The open-source community is rallying against comments made by The SCO Group CEO Darl McBride late last month that the GPL, under which Linux and open-source software is distributed, violates the U.S. Constitution as well as copyright and patent laws.
McBride created a furor last month when he wrote: "We believe that adoption and use of the GPL [GNU General Public License] by ... the software industry was a mistake. The positions of the Free Software Foundation and Red Hat [Inc.] against proprietary software are ill-founded and are contrary to our system of copyright and patent laws."
Rolland Roseland, a systems developer for information services at The Schwan Food Company Inc., in Marshall, Minn., said McBrides characterization of GPL use as illegal is a mistake.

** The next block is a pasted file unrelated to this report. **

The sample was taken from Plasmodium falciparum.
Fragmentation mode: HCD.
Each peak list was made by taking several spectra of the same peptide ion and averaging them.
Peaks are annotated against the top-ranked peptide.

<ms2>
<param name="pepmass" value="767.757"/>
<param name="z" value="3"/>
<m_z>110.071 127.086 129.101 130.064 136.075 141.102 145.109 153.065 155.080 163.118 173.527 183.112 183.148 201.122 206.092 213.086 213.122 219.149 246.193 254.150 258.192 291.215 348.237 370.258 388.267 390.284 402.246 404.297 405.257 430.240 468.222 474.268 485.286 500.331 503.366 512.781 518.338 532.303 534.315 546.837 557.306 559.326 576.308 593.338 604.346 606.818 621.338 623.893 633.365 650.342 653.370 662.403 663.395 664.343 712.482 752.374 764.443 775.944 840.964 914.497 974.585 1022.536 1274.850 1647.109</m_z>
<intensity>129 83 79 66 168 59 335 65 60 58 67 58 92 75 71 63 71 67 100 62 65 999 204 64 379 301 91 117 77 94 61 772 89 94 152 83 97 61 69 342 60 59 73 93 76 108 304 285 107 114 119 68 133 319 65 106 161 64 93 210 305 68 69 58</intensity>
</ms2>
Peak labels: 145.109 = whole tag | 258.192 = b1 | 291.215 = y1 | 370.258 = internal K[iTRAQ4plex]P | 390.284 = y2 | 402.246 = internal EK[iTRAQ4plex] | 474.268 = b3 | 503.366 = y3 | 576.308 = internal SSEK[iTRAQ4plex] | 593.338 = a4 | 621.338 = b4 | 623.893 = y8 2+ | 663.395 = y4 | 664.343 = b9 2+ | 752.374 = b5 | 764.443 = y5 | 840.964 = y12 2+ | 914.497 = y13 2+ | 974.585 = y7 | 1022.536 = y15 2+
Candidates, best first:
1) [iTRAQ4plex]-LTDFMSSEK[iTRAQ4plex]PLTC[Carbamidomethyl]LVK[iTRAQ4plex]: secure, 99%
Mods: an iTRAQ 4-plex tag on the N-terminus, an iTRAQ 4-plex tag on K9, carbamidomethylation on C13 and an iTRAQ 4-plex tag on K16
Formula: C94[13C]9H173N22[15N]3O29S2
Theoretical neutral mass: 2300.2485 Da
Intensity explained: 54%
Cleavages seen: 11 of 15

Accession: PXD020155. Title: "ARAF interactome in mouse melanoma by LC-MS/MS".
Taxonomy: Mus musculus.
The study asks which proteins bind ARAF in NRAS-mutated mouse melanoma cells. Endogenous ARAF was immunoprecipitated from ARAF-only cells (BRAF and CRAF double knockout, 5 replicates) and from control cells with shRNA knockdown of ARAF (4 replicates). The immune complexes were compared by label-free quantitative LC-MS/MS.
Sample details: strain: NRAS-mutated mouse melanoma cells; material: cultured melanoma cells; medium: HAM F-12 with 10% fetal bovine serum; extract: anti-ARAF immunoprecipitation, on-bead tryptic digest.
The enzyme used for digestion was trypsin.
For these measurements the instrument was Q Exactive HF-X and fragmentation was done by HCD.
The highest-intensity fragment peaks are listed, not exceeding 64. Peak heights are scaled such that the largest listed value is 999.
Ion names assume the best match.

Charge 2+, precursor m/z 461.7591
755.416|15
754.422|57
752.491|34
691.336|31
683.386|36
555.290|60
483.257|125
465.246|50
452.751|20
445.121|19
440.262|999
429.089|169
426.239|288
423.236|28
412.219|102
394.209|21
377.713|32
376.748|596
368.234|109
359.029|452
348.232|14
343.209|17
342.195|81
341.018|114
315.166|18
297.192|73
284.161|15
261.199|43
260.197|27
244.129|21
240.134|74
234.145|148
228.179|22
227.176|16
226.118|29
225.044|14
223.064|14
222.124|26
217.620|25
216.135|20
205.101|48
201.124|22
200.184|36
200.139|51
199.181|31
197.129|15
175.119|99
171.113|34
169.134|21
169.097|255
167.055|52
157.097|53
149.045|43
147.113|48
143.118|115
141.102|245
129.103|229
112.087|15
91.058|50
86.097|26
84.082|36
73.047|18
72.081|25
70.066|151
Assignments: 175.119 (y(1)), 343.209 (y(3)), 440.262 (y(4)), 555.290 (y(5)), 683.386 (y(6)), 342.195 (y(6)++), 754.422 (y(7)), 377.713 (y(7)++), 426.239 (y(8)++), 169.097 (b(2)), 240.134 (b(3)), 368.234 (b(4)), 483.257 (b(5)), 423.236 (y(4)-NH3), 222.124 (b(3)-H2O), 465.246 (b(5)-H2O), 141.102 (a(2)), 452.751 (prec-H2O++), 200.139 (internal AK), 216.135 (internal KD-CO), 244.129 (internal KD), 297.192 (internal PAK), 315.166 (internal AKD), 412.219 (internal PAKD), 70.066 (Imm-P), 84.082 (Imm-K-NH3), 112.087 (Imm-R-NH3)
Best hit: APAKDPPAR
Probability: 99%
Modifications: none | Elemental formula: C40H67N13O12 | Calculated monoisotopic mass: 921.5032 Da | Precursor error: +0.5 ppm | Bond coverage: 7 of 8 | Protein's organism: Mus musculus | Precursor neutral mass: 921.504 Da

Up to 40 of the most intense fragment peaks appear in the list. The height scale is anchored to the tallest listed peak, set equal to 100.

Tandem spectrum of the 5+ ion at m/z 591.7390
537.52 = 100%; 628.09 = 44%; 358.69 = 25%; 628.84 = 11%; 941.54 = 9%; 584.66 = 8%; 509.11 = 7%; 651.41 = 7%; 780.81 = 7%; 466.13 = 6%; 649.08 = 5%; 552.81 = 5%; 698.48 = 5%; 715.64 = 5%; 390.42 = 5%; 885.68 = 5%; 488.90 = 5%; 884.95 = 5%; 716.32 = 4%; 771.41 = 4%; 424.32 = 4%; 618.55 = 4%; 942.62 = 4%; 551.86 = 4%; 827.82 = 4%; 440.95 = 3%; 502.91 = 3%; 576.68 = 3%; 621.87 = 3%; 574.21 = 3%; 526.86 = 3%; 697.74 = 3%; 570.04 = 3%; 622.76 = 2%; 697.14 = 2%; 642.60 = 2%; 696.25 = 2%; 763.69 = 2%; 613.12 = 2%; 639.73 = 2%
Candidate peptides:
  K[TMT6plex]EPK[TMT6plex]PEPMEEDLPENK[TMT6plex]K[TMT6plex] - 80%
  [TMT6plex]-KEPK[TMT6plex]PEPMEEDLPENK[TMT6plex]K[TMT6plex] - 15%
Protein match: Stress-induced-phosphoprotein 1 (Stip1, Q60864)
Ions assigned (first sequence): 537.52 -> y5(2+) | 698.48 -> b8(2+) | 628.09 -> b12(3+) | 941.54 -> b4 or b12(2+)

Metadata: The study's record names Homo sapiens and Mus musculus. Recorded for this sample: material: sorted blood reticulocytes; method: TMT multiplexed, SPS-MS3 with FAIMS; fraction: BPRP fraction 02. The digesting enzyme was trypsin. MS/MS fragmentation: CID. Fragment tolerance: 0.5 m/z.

"McBride is wrong to state that those who support and participate in the GPL and open-source software creation and distribution are against copyright practice and copyright law," Roseland said. "Owners of IP [intellectual property] have the right to copyright their IP or to provide it free to society. It is their choice, and we should be supporting that choice."
Furthermore, this latest blast from McBride paints SCO, which owns rights to Unix, into a corner, Roseland said. Thats because several years ago, while operating under the name Caldera International Inc. as a Linux distributor, it used the GPL.
"If this case has any merit whatsoever, and I believe Im in the camp that doubts there is any merit, they are therefore accusing themselves of illegally infringing on the copyrighted material of another company, since at the time Unix was owned by Novell [Inc.] and/or the former SCO," he said.